Facing a tough dilemma whether to act now or later in a lacklustre growth environment with no demand pressures coupled with uncomfortably high inflation expectations, South Africa’s central bank took a defensive stance and hiked its key repo rate by 25bp to 6.25%, aiming to avoid an “even stronger monetary policy response in the future, with more severe consequences for short-term growth”. Four members of the monetary policy committee (MPC) voted for an increase, while two favoured an unchanged stance, the Reserve Bank of South Africa (SARB) said in a statement.
This is the second 25bp rate hike in South Africa this year. SARB held the repurchase rate, at which it lends rands to private banks at 5.75% for a year until July, after lifting it by a total of 75bp in the first half of 2014 to curb rising inflation and a depreciation of the rand.
In the much dovish statement on November 19, governor Lesetja Kganyago reduced marginally South Africa’s growth outlook by 0.1pp for both 2015 and 2016 to 1.4% and 1.5%, respectively, but warned that while the risks to the outlook were more or less balanced at the previous meeting in September, they are now assessed to be on the downside. Although not expecting the economy to fall into recession (two consecutive quarters of contraction), the governor noted that it remains weak and a somewhat surprising recovery of the manufacturing sector will be largely offset by expected further contractions in mining and agriculture in the third quarter.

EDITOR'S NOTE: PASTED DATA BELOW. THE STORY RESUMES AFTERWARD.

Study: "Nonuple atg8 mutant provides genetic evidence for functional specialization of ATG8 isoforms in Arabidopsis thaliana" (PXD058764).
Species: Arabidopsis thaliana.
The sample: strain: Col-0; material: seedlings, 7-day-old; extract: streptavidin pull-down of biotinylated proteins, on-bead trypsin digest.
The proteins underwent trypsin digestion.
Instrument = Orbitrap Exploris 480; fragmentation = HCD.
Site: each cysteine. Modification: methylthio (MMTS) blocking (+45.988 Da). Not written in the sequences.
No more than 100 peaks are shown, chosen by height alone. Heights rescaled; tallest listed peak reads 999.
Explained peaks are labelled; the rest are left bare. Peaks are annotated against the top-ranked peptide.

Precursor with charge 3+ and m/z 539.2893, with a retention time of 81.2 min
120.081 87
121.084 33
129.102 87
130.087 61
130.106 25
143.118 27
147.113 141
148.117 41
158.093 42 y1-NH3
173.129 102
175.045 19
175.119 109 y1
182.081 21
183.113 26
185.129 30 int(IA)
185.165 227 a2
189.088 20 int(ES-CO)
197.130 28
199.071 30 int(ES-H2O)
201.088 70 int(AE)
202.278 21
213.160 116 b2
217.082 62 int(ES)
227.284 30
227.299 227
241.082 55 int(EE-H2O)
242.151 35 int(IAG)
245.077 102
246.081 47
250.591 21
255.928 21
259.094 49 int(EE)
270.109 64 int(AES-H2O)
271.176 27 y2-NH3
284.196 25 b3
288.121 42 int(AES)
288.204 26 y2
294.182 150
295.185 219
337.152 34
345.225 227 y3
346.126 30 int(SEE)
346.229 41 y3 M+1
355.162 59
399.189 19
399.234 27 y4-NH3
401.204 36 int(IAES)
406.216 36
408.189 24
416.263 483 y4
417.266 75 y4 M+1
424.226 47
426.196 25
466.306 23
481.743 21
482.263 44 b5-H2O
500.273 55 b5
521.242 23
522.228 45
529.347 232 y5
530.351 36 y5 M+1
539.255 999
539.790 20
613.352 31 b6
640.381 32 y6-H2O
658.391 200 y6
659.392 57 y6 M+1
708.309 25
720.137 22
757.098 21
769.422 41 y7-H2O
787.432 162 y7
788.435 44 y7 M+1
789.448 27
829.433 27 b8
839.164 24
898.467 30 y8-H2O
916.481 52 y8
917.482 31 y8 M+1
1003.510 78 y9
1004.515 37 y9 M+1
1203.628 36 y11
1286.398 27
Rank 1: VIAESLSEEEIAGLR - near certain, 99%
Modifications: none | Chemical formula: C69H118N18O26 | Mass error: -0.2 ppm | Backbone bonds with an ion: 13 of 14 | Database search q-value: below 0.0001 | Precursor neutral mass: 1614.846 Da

SARB’s inflation forecast remained relatively unchanged (an average annual inflation of 4.6% in 2015, 6.0% in 2016 and 5.8% in 2017), but the risks to the forecast have increased, Kganyago said, pointing at a marked depreciation of the rand, worsening drought conditions and their likely impact on food prices, and the possibility of additional electricity tariff adjustments.
“The general approach of the MPC is to attempt to see through exogenous shocks and react to second-round effects. However, shocks of a persistent nature, for example extended periods of currency depreciation or drought, or multi-year increases in electricity prices make it more difficult to disentangle these first and second round effects,” Kganyago said.
He added that despite the increase, the MPC still considers the monetary policy stance accommodative.
“Monetary policy actions will continue to focus on anchoring inflation within the [3%-6%] target range while remaining sensitive, to the extent possible, to the fragile state of the economy,” Kganyago concluded.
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